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Javascript Understanding This

In javascript this is evil. Until ES2015 it never works at it expects. Here I explain few cases and how to understand better this.


alice.sayHello(bob)

What is this?

This is an implicit parameter of a function call. Implicit means that it is invisible, someone else writes it for us.

When you execute:

alice.sayHello(bob)

it internally executes:

alice.sayHello.call(alice, bob)

There are no methods

Javascript only has functions, and unlike other programming languages, functions are not binded to any object.

So when we see this code:

alice.sayHello(bob)

Here sayHello can live without the alice object. This is perfectly legal:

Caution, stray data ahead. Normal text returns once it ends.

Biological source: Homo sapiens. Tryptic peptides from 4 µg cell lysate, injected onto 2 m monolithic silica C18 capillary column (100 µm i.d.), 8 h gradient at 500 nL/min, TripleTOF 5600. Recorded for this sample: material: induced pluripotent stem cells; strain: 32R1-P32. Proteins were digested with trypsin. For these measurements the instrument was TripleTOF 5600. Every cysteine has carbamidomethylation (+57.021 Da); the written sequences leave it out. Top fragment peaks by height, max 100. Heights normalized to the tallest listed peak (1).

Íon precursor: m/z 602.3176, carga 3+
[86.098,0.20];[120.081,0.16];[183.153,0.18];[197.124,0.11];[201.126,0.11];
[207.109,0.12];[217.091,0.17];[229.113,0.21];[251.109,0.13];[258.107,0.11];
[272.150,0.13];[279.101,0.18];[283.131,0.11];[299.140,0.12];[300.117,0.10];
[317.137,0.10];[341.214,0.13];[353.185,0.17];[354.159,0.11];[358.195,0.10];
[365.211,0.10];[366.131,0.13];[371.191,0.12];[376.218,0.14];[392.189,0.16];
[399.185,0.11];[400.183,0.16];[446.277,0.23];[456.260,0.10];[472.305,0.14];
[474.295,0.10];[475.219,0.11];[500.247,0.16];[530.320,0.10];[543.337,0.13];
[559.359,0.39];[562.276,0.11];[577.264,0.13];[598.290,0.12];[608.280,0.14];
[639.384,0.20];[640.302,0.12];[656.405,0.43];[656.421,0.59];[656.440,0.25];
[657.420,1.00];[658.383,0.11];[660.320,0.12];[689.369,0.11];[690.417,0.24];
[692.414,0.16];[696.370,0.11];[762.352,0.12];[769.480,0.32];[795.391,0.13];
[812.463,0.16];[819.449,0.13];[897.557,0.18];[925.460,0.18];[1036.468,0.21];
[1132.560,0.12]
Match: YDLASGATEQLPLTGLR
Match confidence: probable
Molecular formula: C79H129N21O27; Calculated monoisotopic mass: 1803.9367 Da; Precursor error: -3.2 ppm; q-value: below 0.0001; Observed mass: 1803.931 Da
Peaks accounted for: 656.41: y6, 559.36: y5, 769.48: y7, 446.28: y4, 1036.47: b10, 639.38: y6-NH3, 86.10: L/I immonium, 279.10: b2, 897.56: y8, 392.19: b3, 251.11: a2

var sayHello = alice.sayHello;
sayHello(bob);

This is because sayHello is just a function, nothing else.

Giving value to this

Any function can use this:

function sayHello(other) {
  console.log(this.name + ' say hello to ' + other.name);
}

What will happen if we do:

sayHello(bob);

ES3

If we are using ES3, the result is likely to be: ` say hello to bob`.

This happens because this becomes window. So:

function isThisWindow() {
  console.log(this === window);
}
isThisWindow();

Shows true in the console.

ES5

Here we have two modes: strict mode, and compatibility mode.

Compatibility mode behaves exactly like ES3.

Strict mode set this to undefined:

'use strict';
function isThisUndefined() {
  console.log(this === undefined);
}
isThisUndefined();

Shows true in the console.